Monday, October 20, 2008

Diagnostic Tests Tomorrow

CT Scan
Well, lucky me made it out of the hospital and recovered just in time to keep my previously scheduled appointments for two detailed diagnostic tests tomorrow (Tuesday) morning. The first of these is a CT Stan aimed at my Chest, Abdomen, and Pelvic region to see if the cancer has spread. The most challenging part of this test is drinking (and keeping down) the 2 half-liter bottles of barium sulfate suspension (one I take tonight, the other I take in the morning). Given my chemo regime and my generally weak stomach, this is indeed tough. Last time I tried the Apple Smoothie flavor and it really sucked. I had hoped they might have the new Creamy Vanilla flavor, but they don't carry that yet. So I'm trying Berry Smoothie flavor . . . and just hope I can keep it down. I survived it last time, but I'm a little worse for wear than I was 3 months ago when I had my first CT scan.

MRI with Contrast
Following the CT scan I will have an MRI on my left thigh. This should be a piece of cake (assuming I'm not sick from the previous test). Given the number of pictures they take and the contrast that gets added at the end, this test takes close to an hour.

Test Results
Following these tests, I have an appointment with Dr. David Monson to review the preliminary results of these tests. I will not know definitive results until my follow-up appointment with Dr. Gina D’Amato next Monday (10/27/2008).
Note to Family: please don't call asking for the test results! I will post the preliminary results just as soon as I get home (hopefully before 5:00pm). I would greatly appreciate your patience here.

Expected Outcome of Tests
Quite honestly, I'm optimistic that the CT Scan will show no spread of the cancer (I'd be shocked otherwise). Just keep in mind that it's much harder to give a quick and accurate reading of an entire Chest, Abdomen, and Pelvic scan than it is to examine the MRI of my left thigh (so best that we defer final judgment here to the Radiologist, whose results I'll get next week).
As to the MRI, I fully expect to see further shrinking of the tumor. Just how much I cannot say, but Dr. Monson should be able to provide good feedback here.

Oh yeah . . . that other test
I will also have to follow up tomorrow with Dr. D'Amato about the results of my bacteria cultures taken Sunday prior to my hospital departure. With any luck, there will be no further evidence of any secondary infection. I'll keep you posted with what I find out here as well.

Sunday, October 19, 2008

I check out today . . . noonish

More good news – my white blood count (WBC) has gone up significantly since yesterday. This morning it was 3.0, compared to 0.7 yesterday morning, and 0.2 the previous morning. As to my ANC, the doctor didn’t have an exact figure, but estimated it to be near 1500 given the status of my WBC count. He is pleased with my progress.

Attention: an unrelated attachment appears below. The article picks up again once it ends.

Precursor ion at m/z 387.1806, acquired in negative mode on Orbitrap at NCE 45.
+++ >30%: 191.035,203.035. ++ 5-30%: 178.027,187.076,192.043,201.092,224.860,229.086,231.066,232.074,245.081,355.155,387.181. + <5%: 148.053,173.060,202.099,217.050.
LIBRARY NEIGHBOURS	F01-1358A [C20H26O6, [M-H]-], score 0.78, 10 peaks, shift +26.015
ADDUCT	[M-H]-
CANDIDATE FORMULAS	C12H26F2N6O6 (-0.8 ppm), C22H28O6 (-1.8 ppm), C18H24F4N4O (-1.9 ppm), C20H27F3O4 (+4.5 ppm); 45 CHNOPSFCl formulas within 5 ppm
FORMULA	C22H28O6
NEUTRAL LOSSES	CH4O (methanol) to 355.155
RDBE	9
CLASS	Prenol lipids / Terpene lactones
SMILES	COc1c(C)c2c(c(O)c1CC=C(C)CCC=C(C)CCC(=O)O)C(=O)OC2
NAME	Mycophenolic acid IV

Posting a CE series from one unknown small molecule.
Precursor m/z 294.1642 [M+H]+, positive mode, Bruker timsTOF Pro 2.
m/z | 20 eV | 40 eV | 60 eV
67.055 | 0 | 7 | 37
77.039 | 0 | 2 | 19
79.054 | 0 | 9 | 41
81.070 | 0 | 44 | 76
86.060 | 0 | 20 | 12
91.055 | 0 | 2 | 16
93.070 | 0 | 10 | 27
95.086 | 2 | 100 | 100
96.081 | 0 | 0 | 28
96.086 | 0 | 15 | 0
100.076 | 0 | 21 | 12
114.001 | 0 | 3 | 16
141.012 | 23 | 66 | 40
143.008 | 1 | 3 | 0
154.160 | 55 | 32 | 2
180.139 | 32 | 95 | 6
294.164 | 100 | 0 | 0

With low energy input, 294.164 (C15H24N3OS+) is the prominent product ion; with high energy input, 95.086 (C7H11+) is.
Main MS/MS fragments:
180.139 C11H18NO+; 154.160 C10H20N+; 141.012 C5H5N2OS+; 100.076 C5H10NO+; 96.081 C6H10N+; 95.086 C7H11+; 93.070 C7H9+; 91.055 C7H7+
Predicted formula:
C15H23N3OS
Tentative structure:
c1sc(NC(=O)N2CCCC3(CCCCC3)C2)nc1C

The only lingering concern is that my bacteria cultures (drawn when I was first admitted) seem to indicate that I have some internal infection. The doctor explained to me that once my neutrophil counts dropped as dangerously low as they did earlier this week, bacteria in my body (likely E. Coli) spread from their natural habitat (my intestines) into other parts of my body. It is the job of the neutrophils to keep such bacteria under control and in their place.

To combat this infection, the doctor had me on two type of antibiotics: Cephapine and Levaquin. Further examinations of my blood and cultures showed that the bacteria was resistant to at least one of these antibiotics. The doctor’s hunch (for various reasons) is that the bacteria is resistant to Cephapine and that the Levaquin is likely working, but there is no absolute proof of that. The biggest proof, however, it that I’m doing fine at this time, largely because of my nearly normal neutrophil counts and possibly aided by the Levaquin.

To monitor this infection (or confirm it has already been cleared up), new cultures were drawn on me this morning, the results for which I should have by Tuesday (they take a while). Also, to help ensure this infection does not spread, I will be taking Levaquin at home until I know my results are clean. Hopefully this bump in the road will all be behind my on Tuesday.

In the meantime, I’ve been cleared to eat foods external to the hospital. Yeah! I can just smell those Varsity dogs now and their “mobile van” (i.e., Holly) is headed my way shortly.